The touchpad, which measures 3.25 x 1.5 inches, felt smooth and reliable. The touch buttons were tactile, too, offering just the right amount of responsiveness without feeling mushy.
While not hot, the XPS 14 runs warmer than other thin-and-light systems. For instance, after playing a Hulu clip at full-screen for 15 minutes, it reached temperatures of 95 degrees near the touchpad and 93 at the center of the keyboard. The typical laptop in this size range reaches temperatures of 88 and 89 degrees in these respective spots. However, the underside of the XPS 14 measured 87 degrees, while the bottom of other laptops this size get as hot as 93 degrees.
The XPS 14's 14-inch display has 1366 x 768 resolution, which is pretty standard for a notebook this size. Although an episode of 30 Rock from Hulu looked bright and played smoothly at full screen, the viewing angles weren't that versatile. When we dipped the screen downward, we could still make out what was going on, but the image quality appeared washed out.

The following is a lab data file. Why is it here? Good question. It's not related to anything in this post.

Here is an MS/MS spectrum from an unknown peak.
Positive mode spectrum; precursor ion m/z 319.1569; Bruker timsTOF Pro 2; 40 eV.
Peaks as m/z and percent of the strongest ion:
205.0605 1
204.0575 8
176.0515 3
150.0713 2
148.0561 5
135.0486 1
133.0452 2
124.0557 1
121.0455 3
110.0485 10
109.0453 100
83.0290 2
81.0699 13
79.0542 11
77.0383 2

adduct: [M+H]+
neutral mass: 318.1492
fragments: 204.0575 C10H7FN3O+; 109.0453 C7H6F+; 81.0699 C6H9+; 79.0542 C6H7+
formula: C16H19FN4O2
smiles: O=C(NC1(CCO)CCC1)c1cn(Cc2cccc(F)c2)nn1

Though the XPS 14 does not have a 3D-capable display or emitter, its Nvidia GT420 video card can stream three dimensional video to a 3D-enabled television using Nvidia's 3DTV Play software and the system's HDMI 1.4 port. We didn't have a 3D TV on hand during testing, but the technology worked well during a hands-on demonstration. 3DTV Play will display photos or videos you capture with a 3D camera or camcorder, as well as content from the Web. To take full advantage of this software, though, you should equip the XPS 14 with a Blu-ray drive that can play 3D Blu-ray movies.
Dell partnered with JBL in creating the speakers on the XPS 14, which promise sound that's as rich as it is loud. Indeed, when we listened to "Range Life" by Pavement, we were comfortable keeping the volume below the median level in both Windows and in Slacker Radio's player. We were also impressed by the range of instruments we could make out while listening to "Do You Realize??" The bundled Waves MaxxAudio software allows you to tweak the audio with the push of a button to simulate a surround-sound experience. While these two three-watt speakers don't offer as much power as the 20 watts of audio the XPS pumps out (which also has a subwoofer), the XPS 14 is the best-sounding 14-inch laptop to date.